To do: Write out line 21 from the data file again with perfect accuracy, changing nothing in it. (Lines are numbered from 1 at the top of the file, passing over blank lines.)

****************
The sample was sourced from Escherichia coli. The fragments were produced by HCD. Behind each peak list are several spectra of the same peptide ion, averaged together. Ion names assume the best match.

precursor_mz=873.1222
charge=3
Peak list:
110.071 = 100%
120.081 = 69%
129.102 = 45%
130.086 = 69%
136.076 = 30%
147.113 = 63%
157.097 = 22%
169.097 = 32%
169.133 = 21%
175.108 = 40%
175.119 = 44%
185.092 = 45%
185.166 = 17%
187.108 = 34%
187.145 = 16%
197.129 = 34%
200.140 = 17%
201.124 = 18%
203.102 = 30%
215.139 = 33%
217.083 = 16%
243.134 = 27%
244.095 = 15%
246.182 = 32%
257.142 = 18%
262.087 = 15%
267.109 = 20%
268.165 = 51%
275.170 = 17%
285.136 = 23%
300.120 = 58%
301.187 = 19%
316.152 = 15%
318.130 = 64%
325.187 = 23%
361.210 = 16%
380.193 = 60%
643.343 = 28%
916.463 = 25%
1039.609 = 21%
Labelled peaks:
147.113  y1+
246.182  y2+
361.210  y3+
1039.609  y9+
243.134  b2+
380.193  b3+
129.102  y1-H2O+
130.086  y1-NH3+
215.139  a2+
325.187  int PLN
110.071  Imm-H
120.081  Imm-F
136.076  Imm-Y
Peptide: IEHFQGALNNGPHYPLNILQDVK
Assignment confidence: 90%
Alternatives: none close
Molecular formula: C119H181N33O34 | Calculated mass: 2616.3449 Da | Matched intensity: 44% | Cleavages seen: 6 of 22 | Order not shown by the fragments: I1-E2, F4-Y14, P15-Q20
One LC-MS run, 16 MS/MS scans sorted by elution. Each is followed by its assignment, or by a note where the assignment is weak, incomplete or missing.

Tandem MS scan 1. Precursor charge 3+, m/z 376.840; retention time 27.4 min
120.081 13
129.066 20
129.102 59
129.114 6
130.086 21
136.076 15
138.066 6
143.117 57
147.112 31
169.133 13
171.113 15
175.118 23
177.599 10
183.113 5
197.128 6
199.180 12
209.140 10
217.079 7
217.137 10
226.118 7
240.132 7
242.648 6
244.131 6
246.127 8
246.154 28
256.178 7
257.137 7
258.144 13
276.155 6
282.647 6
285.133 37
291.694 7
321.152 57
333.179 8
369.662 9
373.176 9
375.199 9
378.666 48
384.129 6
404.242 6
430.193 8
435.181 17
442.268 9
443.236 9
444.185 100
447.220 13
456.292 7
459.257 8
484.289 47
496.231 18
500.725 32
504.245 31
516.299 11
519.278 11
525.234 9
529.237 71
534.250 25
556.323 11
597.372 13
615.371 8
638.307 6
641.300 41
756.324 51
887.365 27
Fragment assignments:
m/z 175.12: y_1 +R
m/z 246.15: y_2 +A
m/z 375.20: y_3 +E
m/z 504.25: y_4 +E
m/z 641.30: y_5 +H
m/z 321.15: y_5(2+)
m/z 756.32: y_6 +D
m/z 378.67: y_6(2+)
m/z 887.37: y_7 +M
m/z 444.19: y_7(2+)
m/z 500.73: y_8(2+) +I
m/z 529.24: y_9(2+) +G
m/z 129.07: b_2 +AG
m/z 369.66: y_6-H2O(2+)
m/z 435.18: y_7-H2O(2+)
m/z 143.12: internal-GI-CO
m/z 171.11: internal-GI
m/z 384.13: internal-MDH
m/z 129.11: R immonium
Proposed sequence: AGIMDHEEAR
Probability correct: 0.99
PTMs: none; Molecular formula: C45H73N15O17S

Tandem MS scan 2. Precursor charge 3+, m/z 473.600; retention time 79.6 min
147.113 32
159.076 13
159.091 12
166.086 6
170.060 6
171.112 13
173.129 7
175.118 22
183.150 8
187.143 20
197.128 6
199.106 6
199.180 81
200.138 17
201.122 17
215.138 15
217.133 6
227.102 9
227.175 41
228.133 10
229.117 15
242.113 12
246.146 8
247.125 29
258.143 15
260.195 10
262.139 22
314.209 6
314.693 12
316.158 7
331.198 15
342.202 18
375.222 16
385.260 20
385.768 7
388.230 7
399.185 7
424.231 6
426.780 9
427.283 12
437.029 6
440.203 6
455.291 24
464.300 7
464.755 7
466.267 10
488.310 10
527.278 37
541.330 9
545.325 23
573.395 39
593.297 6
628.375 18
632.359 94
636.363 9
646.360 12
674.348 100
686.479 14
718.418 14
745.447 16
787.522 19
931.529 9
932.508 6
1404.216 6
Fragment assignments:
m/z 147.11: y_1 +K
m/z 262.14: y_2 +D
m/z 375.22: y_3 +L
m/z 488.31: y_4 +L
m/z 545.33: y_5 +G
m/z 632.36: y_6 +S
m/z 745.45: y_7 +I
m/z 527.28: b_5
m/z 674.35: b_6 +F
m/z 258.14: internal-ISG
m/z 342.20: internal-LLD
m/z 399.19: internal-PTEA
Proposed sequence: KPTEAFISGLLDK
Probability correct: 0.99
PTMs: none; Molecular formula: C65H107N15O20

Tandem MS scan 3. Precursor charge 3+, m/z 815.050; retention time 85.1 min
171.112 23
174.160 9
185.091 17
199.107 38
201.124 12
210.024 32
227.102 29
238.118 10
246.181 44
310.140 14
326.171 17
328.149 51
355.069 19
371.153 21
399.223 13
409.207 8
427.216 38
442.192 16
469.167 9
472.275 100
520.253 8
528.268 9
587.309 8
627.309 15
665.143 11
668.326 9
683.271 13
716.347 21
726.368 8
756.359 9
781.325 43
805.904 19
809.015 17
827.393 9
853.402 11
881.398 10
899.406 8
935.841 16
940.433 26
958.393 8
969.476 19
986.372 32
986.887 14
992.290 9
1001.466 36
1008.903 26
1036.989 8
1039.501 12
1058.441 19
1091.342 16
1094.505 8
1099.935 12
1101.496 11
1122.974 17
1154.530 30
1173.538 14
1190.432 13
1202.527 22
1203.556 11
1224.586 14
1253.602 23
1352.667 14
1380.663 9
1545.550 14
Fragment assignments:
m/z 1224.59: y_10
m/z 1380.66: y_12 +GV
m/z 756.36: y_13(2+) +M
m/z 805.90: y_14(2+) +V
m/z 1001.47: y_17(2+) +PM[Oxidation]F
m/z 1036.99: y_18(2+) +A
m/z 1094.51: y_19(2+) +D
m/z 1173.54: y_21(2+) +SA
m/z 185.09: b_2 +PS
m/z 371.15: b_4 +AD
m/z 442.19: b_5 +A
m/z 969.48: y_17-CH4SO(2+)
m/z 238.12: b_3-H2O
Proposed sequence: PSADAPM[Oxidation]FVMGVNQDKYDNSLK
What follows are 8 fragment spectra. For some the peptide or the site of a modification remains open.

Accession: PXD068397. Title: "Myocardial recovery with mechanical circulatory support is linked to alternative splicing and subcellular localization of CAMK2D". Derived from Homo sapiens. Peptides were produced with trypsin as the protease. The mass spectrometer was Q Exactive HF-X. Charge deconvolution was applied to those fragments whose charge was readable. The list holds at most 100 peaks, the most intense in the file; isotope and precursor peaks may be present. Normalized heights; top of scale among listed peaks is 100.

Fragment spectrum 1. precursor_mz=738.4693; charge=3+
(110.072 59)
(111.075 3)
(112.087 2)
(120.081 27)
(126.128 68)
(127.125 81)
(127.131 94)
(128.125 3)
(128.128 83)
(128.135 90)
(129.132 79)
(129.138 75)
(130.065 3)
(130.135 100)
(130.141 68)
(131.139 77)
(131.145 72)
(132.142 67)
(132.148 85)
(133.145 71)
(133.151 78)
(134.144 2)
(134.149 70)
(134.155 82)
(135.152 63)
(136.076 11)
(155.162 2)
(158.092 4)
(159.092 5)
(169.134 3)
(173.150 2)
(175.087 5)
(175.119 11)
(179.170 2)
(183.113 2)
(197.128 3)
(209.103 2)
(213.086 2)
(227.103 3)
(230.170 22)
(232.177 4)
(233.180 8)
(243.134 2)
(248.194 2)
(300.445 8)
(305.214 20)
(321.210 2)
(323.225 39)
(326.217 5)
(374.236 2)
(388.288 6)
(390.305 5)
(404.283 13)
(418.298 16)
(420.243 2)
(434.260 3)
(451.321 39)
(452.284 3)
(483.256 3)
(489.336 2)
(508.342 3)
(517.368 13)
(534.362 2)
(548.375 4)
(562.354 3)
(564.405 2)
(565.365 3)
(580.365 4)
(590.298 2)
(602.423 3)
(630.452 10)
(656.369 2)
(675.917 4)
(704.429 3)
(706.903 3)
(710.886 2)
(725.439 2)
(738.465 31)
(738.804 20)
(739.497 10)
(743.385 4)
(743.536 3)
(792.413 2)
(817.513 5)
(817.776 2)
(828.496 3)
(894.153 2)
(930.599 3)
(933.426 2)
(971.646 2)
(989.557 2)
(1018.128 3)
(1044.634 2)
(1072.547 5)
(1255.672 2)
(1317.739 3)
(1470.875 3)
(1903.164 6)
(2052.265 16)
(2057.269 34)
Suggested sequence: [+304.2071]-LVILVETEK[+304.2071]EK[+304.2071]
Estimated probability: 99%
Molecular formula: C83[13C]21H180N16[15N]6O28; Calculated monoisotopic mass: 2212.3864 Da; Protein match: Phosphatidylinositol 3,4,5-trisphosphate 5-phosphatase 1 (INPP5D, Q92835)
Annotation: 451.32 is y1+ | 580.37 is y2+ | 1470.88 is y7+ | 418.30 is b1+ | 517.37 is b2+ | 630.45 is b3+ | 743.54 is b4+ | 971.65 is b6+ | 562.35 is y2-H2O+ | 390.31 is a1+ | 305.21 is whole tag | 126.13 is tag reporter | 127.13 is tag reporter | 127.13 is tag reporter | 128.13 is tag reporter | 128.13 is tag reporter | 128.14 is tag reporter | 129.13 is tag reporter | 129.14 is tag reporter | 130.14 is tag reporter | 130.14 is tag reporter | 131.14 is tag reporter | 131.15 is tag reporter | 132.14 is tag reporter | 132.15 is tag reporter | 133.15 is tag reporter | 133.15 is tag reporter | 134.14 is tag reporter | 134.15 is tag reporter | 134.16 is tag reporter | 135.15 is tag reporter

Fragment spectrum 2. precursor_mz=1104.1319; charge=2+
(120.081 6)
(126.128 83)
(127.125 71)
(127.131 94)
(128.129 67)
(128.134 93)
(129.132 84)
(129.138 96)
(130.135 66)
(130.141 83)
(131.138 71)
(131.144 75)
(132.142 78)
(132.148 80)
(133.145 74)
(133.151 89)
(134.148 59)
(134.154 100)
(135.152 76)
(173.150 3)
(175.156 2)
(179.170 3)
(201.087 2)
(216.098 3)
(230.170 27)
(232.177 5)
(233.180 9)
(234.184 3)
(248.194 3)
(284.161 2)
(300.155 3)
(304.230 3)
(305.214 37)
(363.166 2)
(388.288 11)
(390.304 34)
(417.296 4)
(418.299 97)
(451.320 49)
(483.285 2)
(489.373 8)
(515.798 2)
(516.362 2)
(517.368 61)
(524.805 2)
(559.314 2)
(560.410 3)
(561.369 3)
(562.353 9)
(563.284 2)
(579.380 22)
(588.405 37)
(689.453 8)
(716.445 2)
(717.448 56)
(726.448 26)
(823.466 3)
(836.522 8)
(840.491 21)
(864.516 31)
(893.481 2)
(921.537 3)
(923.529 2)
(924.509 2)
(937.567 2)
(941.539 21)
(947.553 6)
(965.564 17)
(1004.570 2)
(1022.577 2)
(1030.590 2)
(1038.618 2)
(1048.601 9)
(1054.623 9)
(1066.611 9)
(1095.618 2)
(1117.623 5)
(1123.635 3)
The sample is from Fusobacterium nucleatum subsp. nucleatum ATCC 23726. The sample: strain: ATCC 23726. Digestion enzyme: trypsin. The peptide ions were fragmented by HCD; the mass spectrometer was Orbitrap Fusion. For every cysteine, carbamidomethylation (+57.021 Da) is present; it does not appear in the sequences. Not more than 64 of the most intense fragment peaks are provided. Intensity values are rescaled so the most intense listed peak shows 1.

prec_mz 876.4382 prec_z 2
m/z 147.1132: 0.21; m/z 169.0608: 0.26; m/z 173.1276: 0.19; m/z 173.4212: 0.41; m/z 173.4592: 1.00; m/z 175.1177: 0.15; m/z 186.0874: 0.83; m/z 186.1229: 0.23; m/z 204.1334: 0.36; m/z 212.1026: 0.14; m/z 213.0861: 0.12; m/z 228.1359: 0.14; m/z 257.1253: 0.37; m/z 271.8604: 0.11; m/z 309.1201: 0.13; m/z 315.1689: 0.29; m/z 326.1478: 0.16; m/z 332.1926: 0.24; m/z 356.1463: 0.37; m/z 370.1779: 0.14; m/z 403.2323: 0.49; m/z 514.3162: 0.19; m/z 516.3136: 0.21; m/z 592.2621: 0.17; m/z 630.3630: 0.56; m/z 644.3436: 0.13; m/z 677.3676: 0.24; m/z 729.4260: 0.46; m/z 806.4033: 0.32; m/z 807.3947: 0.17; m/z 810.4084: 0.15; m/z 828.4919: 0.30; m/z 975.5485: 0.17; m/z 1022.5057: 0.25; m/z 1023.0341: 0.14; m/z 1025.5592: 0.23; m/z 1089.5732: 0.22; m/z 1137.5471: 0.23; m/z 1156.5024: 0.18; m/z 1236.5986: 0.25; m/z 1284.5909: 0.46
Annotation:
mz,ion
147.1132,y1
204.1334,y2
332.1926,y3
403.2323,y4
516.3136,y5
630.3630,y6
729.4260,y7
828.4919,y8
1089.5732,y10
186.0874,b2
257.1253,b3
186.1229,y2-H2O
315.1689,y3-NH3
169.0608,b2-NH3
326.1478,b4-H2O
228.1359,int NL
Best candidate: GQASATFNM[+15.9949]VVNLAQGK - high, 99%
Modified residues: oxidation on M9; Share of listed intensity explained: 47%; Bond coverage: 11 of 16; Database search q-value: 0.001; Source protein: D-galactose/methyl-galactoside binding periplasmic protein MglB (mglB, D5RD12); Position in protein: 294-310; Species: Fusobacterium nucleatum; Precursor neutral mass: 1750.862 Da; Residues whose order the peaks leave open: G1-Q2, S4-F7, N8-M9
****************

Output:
200.140 = 17%